“It begins with violence! Genesis chapter 4. The first two human children – the first murder. And done in the name of religion! As a result of the first human sacrifices. So the 21st Century is allowing us to open the pages of this very ancient book and see almost as if for the first time that it is talking very directly to us. But I’ve tried to say in the book that in order to relate to the Bible you need to read well beneath the surface. I’ve given readings of texts in Genesis that I think have never been given before.”

They are amazing! But not direct – it is very complicated, almost devious. I wonder why they made it so difficult?

“I’ll tell you why. I call Genesis philosophy in the narrative mode. The Greeks talked about truth as a system, and the Jews talk about truth as story. Now why do you choose story over system? I’m a philosopher, so I love the way the Greeks did things. But the trouble is: a system does not give you the capacity for multiple levels of meaning. Whereas a story you can read at one level as a child, and at a progressively deeper level as you grow up. You can’t tell a complex story about sibling rivalry and reconciliation and the fact that God’s love isn’t like our love to five-year-old kids. And yet five-year-old kids know these stories. So they’re reading them at one level but they reveal themselves over time at progressively deeper levels. I think that’s part of the nature of a story.”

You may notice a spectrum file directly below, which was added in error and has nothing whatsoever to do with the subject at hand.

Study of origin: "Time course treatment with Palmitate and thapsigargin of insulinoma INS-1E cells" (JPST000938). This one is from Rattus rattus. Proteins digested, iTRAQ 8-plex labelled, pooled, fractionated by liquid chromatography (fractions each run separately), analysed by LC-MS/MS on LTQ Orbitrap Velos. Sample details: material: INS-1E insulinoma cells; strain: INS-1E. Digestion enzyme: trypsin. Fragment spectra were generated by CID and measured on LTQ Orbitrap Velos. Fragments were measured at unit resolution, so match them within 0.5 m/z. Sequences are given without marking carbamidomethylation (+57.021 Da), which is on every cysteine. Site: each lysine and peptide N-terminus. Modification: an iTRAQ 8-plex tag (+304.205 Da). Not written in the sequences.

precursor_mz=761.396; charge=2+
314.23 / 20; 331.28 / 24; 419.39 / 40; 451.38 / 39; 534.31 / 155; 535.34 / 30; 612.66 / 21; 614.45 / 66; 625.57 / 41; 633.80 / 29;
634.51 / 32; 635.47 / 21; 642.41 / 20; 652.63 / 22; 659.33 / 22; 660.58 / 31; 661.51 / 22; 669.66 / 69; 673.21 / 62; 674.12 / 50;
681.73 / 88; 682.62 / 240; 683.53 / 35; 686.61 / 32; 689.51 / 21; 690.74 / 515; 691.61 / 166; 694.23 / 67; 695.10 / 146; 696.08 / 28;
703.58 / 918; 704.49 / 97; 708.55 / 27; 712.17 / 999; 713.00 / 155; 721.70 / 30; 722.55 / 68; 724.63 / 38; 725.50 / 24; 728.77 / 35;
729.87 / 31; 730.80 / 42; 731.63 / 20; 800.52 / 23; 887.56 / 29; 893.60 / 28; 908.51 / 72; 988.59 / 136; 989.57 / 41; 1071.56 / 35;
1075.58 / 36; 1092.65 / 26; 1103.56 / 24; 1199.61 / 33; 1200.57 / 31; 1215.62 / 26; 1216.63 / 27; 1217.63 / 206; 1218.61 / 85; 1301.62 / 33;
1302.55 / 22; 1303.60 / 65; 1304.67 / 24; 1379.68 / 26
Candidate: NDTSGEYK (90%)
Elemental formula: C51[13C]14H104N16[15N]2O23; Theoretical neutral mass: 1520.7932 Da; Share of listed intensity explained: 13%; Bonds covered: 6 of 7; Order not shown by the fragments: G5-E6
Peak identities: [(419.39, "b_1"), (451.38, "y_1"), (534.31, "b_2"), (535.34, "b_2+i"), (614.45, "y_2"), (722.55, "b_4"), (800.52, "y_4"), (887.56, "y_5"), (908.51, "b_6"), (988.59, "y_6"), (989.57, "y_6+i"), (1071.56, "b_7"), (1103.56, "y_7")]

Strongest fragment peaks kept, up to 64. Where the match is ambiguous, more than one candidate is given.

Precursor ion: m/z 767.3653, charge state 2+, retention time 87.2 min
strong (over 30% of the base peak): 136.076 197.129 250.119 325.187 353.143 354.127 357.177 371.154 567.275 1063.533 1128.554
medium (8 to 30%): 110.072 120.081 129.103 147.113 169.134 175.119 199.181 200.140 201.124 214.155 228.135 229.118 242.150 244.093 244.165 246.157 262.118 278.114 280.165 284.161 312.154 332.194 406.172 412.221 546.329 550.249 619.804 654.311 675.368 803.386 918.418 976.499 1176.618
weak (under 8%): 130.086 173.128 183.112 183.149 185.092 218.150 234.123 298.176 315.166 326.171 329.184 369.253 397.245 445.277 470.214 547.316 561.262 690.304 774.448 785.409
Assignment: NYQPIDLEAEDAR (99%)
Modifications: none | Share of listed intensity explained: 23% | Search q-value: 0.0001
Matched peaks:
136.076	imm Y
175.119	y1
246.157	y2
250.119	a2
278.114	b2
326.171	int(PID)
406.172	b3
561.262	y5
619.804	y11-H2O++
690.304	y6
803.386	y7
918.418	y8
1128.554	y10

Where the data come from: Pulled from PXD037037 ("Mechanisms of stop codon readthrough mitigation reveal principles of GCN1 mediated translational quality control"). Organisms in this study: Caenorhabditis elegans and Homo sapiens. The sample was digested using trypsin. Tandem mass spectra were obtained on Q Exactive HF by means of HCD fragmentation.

The Hebrew Bible is said to contain seventy levels of meaning, is that right?

“At least! One of our rabbis said that there is one reading for every Jew. Everybody has their interpretation of the text that nobody else has. At least seventy.”

But then that means we’ve grown up as a culture?